The Millennial Perspective: Climbing Everest

Do you ever feel like the weight of the world is on your shoulders? Do you wonder how much of that weight may be lifted without the stress of growing debt? Me too! I’ve always said, “We live in America so we will always carry debt. That’s just the way it is.” But should it be? It doesn’t feel like the mindset I or anyone should have when looking at our lives. A vast majority of our country has some sort of debt. With all of the factors of life that affect Millennials differently than other generations, this can feel especially defeating.

If you combine the average student loan debt, credit card debt, mortgage debt, and car loan debt among millennials you’re looking at about $285,000 total. That’s a big, and kind of scary number. This isn’t to say that every millennial has debt in each of these categories. So, let’s break that number down. On average, millennials have about $30,000 in student loan debt, $5,000 of credit card debt, $232,000 in mortgage debt, and $18,000 of car loan debt. 

Let’s imagine you have debt in each of these categories. If you had a car loan with a balance of $2,000 with a low interest rate, the average amount of student loans, a credit card balance of $7,000 with a high interest rate, and you just bought a new home. Which of these debts would you want to pay down the fastest? Your first thought may be to pay the credit card off first because it has the highest interest. However, let’s imagine you have enough in your bank account to pay off your car immediately. Even though it has a lower interest rate, you are most likely paying more each month on your car payment versus your credit card payment. One of the best ways to handle this situation is to pay off the car and rather than adding the additional money you now have each month to your cash flow, stick to your budget and stack the extra funds on top of what you are already paying on your credit cards. Now you have eliminated one debt and you will be paying more on your principal balance of your credit cards and will be able to eliminate that debt much faster than you would have originally.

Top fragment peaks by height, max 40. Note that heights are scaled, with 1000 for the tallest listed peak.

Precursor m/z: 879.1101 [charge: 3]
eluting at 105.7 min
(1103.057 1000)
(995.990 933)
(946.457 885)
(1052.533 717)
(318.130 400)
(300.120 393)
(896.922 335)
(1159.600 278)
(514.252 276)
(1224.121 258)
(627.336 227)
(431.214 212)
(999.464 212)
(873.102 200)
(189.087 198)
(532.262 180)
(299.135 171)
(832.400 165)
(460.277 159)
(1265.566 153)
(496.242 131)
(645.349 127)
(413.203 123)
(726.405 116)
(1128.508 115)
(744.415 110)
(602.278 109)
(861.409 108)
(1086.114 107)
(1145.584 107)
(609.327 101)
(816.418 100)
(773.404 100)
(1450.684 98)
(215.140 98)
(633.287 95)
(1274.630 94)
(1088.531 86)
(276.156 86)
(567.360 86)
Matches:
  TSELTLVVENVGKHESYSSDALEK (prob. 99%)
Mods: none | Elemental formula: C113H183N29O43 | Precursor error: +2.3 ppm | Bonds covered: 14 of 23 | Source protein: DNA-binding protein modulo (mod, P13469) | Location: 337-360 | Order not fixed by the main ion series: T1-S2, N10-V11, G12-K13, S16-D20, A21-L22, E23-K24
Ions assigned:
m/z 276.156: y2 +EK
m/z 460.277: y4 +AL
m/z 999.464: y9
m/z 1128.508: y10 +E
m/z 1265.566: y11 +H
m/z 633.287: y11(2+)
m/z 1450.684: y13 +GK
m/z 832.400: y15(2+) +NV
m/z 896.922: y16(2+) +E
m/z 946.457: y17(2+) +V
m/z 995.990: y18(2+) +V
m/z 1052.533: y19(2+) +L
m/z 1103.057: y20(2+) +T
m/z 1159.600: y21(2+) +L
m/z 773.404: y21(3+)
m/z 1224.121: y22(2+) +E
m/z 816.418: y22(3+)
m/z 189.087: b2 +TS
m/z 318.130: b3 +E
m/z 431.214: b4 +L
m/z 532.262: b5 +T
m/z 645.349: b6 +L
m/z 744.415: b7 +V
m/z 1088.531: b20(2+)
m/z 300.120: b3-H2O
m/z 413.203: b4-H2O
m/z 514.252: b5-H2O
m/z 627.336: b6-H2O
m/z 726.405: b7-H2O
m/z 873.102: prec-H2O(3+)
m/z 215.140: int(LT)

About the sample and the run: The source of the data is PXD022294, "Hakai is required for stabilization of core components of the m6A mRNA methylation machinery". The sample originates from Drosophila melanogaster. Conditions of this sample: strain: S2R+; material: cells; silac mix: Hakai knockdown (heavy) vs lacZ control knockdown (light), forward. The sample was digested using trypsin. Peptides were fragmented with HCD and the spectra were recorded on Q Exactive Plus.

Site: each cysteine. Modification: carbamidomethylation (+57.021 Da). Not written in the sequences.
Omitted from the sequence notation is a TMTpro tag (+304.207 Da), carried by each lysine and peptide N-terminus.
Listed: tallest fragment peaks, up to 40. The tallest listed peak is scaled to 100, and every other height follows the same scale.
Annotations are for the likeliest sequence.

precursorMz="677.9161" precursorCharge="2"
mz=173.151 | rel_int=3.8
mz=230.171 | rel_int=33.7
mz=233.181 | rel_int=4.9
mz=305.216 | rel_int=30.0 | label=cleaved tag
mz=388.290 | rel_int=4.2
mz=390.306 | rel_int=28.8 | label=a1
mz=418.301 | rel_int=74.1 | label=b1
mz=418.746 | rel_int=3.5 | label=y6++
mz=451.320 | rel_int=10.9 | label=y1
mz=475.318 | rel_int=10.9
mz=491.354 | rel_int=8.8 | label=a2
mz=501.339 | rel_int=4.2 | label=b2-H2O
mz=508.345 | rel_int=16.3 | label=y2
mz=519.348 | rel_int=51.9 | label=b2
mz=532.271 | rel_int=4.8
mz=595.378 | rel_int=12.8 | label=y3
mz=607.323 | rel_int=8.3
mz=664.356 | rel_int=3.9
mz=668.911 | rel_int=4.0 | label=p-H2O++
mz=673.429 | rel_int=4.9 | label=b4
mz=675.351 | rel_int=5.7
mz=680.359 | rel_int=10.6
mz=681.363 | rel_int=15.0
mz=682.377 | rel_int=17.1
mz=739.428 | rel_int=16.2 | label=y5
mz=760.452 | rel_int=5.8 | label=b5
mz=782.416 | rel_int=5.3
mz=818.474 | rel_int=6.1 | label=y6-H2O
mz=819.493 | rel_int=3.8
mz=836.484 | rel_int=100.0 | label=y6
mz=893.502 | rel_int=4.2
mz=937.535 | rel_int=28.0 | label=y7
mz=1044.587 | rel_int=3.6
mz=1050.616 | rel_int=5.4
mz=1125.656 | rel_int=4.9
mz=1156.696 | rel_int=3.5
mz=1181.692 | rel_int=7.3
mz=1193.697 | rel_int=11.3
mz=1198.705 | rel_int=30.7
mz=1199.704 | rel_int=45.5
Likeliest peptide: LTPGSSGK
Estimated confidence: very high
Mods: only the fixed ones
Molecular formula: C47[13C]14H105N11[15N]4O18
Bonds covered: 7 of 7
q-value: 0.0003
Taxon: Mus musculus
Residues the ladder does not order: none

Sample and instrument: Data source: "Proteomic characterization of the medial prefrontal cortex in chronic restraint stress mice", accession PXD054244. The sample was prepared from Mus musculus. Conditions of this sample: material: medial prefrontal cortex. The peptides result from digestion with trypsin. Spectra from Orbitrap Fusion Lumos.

If you can continue to stack your debt, AKA snowball your debt, then you may find that a mountain that once felt like an endless Mount Everest now feels more manageable. Setting a plan to help you start that exhibition and properly manage your money is the key to success. There’s no need to change your entire budget and live off Ramen until your debts are paid. This is just one of the philosophies when it comes to paying off debt. Several others exist, but the important thing is to pick a plan and go. 

Living slightly below your means is a good way to pay off debts, but living very far below your means just because of debt may tarnish your quality of life and your relationship with money. Money is a means to an end, not the end all, be all. It is always wise to seek the advice of professionals, such as a CERTIFIED FINANCIAL PLANNER™ to help you create a plan that works for you and ensures you maintain your quality of life. You don’t have to be uncomfortable to be comfortable. 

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